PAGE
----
Michael Mckean
Michael Mckean
Michael Mckean
Michael Mckean
Michael Mckean

Michael McKean and Annette O'Toole - The Texas Film Hall Of Fame Awards held at Austin Studios - Austin, Texas, United States - Thursday 7th March 2013

Michael Mckean and Annette O'toole
Michael Mckean
Michael Mckean
Michael Mckean and Annette O'toole
Michael Mckean and Annette O'toole
Michael Mckean

Elizabeth Marvel, Maryann Plunkett, Jay O. Sanders, Jason Butler Harner, Annette O, Toole, Michael McKean, Jackie Hoffman and Dakin Matthews - Elizabeth Marvel, Maryann Plunkett, Jay O. Sanders, Jason Butler Harner, Annette O’Toole, Michael McKean, Jackie Hoffman and Dakin Matthews Monday 1st October 2012 attending the benefit reading of 'A Thurber Carnival' to celebrate the opening of the Pearl Theatre, held at The Pearl Theatre

Elizabeth Marvel, Maryann Plunkett, Jay O. Sanders, Jason Butler Harner, Annette O, Toole, Michael Mckean, Jackie Hoffman and Dakin Matthews
Maryann Plunkett, Elizabeth Marvel, Michael Mckean and The Pearl Theatre
Elizabeth Marvel, Maryann Plunkett, Jay O. Sanders and Jason Butler Harner
Annette O, Toole, Maryann Plunkett, Jason Butler Harner, Jay O. Sanders, Elizabeth Marvel, Michael Mckean, Jackie Hoffman and Dakin Matthews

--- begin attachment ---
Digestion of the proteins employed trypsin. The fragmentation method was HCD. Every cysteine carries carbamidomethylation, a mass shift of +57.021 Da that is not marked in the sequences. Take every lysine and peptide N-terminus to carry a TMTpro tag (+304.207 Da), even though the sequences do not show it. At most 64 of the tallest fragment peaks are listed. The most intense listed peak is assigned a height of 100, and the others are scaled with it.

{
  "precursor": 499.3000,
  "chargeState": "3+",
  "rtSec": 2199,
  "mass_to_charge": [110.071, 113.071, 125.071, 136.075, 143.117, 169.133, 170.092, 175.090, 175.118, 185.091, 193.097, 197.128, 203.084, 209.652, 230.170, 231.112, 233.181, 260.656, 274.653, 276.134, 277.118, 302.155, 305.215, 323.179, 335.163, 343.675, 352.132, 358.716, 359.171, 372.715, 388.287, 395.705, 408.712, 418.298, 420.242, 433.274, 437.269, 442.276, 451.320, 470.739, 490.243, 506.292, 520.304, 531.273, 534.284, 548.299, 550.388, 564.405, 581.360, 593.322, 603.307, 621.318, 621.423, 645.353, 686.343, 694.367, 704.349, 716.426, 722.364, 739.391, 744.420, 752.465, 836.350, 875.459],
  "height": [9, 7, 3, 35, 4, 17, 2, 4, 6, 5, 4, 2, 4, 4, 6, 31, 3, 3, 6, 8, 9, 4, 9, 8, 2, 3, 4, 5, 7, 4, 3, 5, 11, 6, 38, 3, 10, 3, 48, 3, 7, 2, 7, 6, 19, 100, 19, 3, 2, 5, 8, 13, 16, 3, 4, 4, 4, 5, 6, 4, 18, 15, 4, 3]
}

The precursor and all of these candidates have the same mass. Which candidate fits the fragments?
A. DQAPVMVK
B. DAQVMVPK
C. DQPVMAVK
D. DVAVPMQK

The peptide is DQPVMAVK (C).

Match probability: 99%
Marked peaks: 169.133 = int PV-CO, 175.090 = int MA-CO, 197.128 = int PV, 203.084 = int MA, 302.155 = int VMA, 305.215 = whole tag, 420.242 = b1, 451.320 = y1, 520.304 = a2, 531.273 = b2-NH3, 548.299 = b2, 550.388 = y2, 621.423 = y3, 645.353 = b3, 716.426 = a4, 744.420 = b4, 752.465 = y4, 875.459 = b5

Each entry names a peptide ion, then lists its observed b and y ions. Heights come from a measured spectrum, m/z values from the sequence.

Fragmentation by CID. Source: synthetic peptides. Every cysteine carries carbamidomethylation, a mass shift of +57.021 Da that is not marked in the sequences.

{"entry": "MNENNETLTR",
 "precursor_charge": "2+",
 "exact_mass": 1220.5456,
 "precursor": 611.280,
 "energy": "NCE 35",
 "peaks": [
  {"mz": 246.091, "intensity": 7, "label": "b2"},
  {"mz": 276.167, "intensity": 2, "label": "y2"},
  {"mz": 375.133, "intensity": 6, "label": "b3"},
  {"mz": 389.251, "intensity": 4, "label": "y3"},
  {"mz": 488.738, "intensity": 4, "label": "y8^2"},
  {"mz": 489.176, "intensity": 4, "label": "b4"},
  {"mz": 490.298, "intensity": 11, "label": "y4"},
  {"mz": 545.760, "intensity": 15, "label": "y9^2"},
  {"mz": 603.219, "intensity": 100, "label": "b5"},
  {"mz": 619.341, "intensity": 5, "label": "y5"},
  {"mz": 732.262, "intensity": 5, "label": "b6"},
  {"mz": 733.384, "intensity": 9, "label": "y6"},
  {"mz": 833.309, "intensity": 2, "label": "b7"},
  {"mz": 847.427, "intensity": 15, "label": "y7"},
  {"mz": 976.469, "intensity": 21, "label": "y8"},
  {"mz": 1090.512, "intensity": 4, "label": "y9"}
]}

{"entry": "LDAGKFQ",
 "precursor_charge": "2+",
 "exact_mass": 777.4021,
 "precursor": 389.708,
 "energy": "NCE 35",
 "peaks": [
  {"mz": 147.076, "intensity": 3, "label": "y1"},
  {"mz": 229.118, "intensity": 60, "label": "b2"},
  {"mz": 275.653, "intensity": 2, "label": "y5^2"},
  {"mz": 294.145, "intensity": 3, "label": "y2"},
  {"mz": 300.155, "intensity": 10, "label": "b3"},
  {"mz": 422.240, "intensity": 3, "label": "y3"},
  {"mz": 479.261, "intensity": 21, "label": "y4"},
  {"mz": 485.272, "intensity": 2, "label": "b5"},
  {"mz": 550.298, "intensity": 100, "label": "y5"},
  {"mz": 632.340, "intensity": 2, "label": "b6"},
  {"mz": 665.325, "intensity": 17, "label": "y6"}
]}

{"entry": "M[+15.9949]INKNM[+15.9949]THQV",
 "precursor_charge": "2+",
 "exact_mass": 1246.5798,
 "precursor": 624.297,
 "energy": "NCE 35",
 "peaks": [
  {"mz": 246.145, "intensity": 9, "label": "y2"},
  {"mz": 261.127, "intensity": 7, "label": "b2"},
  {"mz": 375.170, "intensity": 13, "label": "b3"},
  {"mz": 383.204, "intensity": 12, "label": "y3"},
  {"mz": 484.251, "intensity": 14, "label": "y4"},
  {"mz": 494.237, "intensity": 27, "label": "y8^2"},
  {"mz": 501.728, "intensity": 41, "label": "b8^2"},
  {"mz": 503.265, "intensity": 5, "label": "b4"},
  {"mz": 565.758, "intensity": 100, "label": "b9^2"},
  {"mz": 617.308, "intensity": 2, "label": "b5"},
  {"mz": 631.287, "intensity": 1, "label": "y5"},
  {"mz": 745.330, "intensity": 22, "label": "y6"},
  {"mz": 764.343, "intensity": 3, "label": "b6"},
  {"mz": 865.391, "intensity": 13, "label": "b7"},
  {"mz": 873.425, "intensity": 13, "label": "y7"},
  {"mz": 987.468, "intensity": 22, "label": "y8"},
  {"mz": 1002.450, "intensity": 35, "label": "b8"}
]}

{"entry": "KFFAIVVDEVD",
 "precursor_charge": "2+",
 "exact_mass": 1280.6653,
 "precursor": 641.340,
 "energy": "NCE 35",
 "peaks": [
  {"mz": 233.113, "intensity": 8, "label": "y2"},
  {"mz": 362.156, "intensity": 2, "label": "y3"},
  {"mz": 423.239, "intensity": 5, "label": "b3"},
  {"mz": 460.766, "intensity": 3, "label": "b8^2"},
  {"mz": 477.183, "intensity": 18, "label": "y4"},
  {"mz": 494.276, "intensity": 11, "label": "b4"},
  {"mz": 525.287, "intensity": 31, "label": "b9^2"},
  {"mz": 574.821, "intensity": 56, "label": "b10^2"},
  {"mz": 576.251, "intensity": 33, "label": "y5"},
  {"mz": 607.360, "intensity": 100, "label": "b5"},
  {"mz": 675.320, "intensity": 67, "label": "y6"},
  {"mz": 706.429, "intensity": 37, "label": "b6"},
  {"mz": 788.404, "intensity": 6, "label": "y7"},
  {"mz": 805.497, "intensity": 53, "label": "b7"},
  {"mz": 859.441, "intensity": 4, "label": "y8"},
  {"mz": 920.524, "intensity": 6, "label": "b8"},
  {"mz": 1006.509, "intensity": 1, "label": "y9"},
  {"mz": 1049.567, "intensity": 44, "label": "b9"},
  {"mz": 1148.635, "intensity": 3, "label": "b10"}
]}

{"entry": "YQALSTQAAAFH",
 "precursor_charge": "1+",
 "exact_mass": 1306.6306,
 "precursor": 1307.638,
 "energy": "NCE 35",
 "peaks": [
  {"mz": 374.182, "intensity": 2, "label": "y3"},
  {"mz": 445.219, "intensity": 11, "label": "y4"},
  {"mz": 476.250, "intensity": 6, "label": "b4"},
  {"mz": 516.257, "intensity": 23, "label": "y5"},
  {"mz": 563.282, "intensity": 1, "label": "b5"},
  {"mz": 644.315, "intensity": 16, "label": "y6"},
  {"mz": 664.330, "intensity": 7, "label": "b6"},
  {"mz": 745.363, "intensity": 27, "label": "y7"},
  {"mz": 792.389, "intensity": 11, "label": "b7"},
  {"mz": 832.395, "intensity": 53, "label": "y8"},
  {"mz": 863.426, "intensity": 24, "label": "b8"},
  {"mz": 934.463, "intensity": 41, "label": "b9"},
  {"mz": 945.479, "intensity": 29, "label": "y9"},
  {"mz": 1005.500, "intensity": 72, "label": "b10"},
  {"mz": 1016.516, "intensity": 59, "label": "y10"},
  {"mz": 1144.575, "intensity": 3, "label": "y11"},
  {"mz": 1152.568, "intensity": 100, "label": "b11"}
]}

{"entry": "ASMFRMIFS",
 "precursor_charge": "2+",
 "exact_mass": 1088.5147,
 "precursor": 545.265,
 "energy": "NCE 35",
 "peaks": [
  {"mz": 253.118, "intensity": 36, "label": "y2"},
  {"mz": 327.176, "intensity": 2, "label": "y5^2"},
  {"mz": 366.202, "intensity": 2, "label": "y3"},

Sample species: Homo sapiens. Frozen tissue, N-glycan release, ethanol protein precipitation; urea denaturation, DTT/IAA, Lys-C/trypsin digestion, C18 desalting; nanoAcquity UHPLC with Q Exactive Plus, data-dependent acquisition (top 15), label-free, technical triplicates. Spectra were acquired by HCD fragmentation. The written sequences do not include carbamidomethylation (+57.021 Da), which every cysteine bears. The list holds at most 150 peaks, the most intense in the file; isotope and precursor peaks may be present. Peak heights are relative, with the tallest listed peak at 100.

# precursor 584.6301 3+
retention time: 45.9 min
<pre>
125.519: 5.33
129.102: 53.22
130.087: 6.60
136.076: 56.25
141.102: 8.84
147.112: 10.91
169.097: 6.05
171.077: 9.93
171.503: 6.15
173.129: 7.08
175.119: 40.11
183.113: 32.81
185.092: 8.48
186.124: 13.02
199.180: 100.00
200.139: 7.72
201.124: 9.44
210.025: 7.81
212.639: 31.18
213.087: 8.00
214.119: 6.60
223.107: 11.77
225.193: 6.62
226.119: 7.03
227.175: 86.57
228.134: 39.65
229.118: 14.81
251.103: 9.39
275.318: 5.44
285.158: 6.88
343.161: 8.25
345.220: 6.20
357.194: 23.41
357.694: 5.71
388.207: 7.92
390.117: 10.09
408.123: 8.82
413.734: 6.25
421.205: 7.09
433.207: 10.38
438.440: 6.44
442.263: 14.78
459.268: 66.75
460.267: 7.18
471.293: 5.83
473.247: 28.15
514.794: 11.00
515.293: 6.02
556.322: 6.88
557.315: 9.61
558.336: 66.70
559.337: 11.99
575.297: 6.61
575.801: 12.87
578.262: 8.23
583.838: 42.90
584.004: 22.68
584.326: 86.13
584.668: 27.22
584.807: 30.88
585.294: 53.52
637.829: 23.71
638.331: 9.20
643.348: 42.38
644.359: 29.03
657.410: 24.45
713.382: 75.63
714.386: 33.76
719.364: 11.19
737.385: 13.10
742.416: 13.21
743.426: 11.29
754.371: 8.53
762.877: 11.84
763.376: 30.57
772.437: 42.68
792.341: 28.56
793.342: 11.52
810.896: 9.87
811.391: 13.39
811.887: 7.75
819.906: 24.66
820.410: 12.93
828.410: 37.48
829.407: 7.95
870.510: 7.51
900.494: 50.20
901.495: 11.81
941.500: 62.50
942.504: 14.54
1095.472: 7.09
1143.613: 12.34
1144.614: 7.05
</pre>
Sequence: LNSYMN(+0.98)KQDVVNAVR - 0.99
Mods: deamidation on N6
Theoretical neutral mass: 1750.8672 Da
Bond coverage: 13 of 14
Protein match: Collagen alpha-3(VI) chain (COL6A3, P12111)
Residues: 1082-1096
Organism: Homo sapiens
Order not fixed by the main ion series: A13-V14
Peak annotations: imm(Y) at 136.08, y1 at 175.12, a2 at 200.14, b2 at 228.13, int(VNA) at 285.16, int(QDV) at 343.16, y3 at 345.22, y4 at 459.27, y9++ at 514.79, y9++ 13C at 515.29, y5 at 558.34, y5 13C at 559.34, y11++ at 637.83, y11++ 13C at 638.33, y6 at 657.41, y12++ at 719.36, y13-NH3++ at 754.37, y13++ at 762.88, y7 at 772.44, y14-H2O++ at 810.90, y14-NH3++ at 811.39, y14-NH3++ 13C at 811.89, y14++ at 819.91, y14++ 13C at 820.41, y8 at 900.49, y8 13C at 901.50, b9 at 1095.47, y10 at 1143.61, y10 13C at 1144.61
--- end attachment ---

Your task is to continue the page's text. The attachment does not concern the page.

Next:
Michael McKean Monday 21st May 2012 The 57th Annual 'Village Voice' Obie Awards Ceremony held at Webster Hall

Michael Mckean

Michael McKean - Michael McKean and Annette O'Toole Monday 23rd April 2012 Broadway opening night of 'The Lyons' at the Cort Theatre – Arrivals

Michael Mckean

Joshua (2007) Review


Good
Shot in wide-angled lens, the apartment in which the Cairn family resides could be any market-trading, publisher-dictating, money-horny Manhattanite's family bungalow. The rooms have respectably high ceilings, there's space for a big ol' piano, and there's even enough room for one of those nifty new fridges with enough compartments to be able to fit tons of leftovers from the Tribeca Grill. The halls look shadowy, and in the daytime the sun comes in basically as a vomit-colored fog. Only in an apartment with this sort of eerie ambience could a so-creepy-maybe-he's-the-devil child like Joshua Cairn be brought up by his insanely yuppie parents.